“It was an accident,” Tracy Lane, Ryan’s mother, said. “He spent the day doing what he wanted to do, fishing with his friends. That morning he did what he wanted to do with his dad, hauling dirt and spreading it on the field with his dad.”

Ryan was much-loved by his family — parents Tracy and Dallas Lane and his twin sister Callie. Ryan and Callie were preparing to celebrate their 10th birthday together in two weeks. Tracy Lane says the siblings were nearly inseparably.

“She doesn’t understand it,” Tracy Lane said. “They do everything together. They eat lunch together, ride together on the bus, come home and play together. He was her world.”

While Ryan loved his family the most, playing baseball was a close second. He began playing T-ball and just recently finished the baseball season.

Tracy says the family has experienced an outpouring of support from the community — people have called, texted, stopped by their home and sent messages via Facebook. It reminds her of what an impact Ryan made on the world and the people he knew.

“It’s amazing that at 9 years old, almost 10, that he made that much of an impact on people,” Tracy Lane said. “It is surreal but actually it is kind of comforting knowing what a good boy and good man he was growing up to be.”

Following the accident, some of Ryan’s organs were able to be donated to other pediatric patients in need. Tracy says that the arteries and valves from his heart were able to be donated as well as his eyes.

“He had the most beautiful, big blue eyes,” Tracy Lane said. “His eyes and his corneas will help someone else see the world in the way he did.”

Ryan attended Osage City Elementary School. Troy Hutton, superintendent of schools, says that counseling services are being offered at both the elementary and middle schools to help students and teachers as they grieve.

“We are a member of Greenbush Learning Center Crisis and School Safety Consortium,” Hutton said. “We made contact with them for assistance. We have extra counseling in the building. It is a difficult day, but they are holding up and we are getting through the day.”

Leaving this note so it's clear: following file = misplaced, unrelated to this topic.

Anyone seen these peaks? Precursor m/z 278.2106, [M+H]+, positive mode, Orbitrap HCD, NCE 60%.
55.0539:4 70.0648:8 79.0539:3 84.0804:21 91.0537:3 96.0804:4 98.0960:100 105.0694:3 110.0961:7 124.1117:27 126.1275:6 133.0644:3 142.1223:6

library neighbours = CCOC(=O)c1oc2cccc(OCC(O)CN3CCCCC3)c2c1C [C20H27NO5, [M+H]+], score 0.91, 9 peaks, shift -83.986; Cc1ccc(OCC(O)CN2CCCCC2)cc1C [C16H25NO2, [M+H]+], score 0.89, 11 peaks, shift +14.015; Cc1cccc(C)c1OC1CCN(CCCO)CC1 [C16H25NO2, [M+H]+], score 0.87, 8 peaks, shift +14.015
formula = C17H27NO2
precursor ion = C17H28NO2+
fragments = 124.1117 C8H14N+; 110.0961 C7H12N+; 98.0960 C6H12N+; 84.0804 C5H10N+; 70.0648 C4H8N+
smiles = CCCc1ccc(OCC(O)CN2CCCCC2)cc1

Funeral services for Ryan are at 10:30 a.m. Friday at the First Presbyterian Church, 202 S. Sixth St. in Osage City. A memorial fund in Ryan’s honor has been established. Donations can be sent to the the VanArsdale Funeral Home, 107 N. Sixth St., Osage City, KS 66523.

City records fourth house fire in 2015

By Chris Strunk
Ark Valley News – July 30, 2015
Submitted by Newz Group Clipping Service – August 25, 2015

It’s been a bad year for house fires in Valley Center, and some of the most dangerous months are still ahead.

On July 23, firefighters responded to a residence at 555 N. Emporia to extinguish a blaze that started on a stove in the kitchen. The fire spread to cabinets above the stove and then reached the attic.

Fire Capt. Rob Tormey called the damage extensive.

It was the second kitchen-related fire and fourth house fire, including a fatality, in Valley Center this year.

Usually, fire officials said, the city will see one or two such fires in a year.

There was one structure fire in 2012, two in 2013 and two in 2014.

It’s unusual to have four, Tormey said.

On January 9, a 69-year-old woman was killed in a house fire at 400 N. Hickory. The cause of the fire is undetermined. It was the first fire fatality in Valley Center in many years, fire officials said.

On April 6, a family escaped harm when their home at 600 Redbud in the Ridgefield neighborhood caught fire. Fire officials said the late afternoon fire was caused by an unattended pot on the stove in the kitchen.